Psychotherapists who facilitate behavior change tend to forget they are working with the brain. Do they forget or not know? While every new thought does not produce a corresponding change in the brain, enduring changes in thoughts and behavior are now understood to result in changes to the brain itself.
Psychiatrists impact the brain more directly with psychopharmacology, but we all work in one field. I am not a neuroscientist. In my training as a psychologist, I gained limited knowledge of the field. Most behavioral healthcare executives also lack this expertise.
Yet many patients in their treatment programs take psychotropic medications. Many are told their problems are rooted in the brain. Should these patient realities dictate that program executives gain more knowledge about the brain?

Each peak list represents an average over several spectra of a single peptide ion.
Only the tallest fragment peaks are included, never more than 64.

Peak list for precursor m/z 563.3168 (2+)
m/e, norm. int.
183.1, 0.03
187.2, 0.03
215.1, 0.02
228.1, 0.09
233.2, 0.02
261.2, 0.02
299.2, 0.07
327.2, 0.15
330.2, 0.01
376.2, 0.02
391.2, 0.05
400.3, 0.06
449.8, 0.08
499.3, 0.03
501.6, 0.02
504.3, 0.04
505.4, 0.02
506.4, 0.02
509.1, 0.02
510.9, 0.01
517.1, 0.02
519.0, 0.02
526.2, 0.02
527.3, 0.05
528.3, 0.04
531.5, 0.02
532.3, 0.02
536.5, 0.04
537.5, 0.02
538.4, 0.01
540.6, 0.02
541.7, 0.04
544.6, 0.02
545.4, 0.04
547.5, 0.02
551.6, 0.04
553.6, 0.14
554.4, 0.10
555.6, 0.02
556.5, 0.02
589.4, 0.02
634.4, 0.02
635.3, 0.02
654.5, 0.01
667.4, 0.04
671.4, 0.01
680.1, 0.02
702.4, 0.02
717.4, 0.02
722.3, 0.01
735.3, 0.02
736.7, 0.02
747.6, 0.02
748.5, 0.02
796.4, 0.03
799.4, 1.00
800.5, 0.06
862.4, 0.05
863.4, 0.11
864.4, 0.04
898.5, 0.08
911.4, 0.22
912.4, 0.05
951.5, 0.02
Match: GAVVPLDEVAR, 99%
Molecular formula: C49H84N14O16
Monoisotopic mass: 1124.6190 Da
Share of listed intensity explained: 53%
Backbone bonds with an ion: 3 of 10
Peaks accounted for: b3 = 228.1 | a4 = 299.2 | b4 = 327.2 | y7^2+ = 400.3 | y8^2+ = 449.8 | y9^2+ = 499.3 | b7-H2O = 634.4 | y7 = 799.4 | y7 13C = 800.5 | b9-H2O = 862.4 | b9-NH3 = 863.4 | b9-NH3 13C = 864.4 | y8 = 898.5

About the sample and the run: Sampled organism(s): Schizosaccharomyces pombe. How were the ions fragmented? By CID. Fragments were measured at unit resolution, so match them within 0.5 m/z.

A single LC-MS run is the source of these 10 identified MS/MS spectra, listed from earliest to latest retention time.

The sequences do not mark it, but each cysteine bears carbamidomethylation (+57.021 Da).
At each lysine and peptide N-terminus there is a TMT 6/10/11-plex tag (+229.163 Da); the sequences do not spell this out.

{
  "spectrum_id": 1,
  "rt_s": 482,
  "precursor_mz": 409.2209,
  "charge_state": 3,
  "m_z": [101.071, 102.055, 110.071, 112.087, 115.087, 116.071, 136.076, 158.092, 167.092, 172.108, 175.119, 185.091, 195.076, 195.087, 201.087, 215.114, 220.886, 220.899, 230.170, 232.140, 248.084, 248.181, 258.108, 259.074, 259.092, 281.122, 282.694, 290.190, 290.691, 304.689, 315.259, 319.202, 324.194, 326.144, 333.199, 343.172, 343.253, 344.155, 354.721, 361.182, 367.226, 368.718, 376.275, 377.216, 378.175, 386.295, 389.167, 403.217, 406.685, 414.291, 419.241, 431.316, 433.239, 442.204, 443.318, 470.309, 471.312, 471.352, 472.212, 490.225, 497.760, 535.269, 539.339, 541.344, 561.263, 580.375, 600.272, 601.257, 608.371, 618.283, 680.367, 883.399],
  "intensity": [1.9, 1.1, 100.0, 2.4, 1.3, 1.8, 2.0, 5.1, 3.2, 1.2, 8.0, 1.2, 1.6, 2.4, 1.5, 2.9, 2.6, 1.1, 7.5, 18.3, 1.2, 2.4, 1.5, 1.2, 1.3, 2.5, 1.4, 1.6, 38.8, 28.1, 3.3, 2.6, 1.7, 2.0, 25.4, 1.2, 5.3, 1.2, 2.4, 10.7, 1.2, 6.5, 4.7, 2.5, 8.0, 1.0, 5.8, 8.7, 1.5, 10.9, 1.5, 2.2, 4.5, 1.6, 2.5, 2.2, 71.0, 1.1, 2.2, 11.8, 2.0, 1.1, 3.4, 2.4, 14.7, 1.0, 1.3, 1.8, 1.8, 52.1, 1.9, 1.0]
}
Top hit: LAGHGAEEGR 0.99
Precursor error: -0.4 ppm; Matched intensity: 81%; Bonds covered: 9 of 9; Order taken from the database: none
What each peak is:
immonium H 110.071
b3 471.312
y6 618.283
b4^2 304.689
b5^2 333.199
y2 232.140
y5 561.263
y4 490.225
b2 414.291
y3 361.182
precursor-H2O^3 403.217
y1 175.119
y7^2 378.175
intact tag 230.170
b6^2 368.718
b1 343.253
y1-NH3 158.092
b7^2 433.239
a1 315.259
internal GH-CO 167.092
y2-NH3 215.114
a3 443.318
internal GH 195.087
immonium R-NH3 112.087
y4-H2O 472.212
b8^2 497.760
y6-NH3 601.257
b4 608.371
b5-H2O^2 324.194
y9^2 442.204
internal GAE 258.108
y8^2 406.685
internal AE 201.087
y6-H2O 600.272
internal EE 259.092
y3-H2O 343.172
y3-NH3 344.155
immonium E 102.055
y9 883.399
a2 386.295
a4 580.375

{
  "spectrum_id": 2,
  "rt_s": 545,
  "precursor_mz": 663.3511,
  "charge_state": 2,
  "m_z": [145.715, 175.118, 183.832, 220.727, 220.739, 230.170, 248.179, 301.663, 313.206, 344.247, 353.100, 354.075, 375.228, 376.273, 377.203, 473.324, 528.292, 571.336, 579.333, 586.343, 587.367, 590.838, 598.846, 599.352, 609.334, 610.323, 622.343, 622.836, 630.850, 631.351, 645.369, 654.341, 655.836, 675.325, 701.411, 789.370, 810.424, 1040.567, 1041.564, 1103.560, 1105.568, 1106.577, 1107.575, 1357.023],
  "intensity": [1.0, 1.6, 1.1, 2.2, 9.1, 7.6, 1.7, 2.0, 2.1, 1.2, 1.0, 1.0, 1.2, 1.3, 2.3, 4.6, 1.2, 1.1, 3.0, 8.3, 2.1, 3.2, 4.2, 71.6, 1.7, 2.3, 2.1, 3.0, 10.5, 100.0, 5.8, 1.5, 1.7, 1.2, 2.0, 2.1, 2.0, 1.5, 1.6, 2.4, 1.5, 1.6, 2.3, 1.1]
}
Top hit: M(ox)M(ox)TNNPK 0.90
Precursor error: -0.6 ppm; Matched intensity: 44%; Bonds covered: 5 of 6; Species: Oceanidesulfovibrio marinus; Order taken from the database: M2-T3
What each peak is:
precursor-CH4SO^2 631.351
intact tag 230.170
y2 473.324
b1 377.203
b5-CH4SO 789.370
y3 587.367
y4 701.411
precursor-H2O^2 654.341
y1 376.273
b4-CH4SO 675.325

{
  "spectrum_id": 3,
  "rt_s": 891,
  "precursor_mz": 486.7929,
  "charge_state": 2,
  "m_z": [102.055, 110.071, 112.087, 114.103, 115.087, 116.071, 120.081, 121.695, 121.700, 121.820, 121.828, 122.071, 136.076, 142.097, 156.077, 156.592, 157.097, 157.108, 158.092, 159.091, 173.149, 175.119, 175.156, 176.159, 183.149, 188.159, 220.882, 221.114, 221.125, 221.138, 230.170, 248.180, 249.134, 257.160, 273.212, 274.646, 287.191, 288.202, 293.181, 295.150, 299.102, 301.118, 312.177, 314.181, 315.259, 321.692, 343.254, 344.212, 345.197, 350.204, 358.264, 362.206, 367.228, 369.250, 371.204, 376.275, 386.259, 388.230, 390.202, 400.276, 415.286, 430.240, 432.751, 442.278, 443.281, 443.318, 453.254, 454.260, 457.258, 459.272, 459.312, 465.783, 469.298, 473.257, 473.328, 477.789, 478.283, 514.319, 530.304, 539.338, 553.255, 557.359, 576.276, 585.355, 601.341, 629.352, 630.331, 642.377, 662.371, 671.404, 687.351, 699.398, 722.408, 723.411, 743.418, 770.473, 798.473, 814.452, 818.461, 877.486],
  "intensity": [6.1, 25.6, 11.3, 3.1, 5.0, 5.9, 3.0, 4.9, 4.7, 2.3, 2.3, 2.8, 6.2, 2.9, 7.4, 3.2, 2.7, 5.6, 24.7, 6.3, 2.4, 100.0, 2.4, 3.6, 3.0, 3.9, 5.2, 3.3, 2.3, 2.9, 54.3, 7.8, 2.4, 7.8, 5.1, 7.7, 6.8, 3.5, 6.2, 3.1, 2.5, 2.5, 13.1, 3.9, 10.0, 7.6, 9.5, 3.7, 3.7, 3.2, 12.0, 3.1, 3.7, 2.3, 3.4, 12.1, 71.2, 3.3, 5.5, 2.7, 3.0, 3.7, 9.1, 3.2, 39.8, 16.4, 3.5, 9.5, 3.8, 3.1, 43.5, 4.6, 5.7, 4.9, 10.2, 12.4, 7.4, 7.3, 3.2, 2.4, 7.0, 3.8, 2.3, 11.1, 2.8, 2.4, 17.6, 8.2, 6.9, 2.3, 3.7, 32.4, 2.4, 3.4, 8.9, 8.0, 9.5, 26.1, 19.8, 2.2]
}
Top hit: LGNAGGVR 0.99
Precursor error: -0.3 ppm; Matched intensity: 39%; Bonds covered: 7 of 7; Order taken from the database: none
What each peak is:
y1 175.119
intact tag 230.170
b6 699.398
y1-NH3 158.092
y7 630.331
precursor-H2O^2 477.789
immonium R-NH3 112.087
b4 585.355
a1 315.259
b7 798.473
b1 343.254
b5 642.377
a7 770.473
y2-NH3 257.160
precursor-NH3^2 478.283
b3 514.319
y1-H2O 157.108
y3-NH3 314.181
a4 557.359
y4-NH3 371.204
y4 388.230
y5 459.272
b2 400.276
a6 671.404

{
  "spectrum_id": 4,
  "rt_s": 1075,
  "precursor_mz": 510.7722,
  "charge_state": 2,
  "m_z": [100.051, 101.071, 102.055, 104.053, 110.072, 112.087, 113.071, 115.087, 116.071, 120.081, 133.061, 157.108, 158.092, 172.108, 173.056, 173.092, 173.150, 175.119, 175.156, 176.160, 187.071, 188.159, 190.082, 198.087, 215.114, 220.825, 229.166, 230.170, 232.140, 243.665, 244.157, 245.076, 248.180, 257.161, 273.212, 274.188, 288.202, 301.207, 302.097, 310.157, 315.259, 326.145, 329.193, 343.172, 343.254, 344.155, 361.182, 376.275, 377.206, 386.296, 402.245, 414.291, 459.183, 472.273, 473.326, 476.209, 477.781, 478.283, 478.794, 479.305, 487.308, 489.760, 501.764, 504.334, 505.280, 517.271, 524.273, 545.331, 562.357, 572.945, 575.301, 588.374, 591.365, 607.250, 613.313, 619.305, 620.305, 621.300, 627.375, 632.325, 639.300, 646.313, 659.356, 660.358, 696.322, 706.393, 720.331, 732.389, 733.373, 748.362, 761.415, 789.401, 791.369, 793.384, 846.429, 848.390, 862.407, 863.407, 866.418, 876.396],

Executives have more pressing concerns, but they should know something about how the brain operates. They should have enough knowledge to not encourage the dualisms of mind-body and nature-nurture.
More importantly, they should realize everyone holds a naïve biological model of the brain and its functioning. Are these models valid? Do mistaken beliefs have consequences for patients? I think of patients who bemoan that their brain is broken.
They experience evidence of this every […]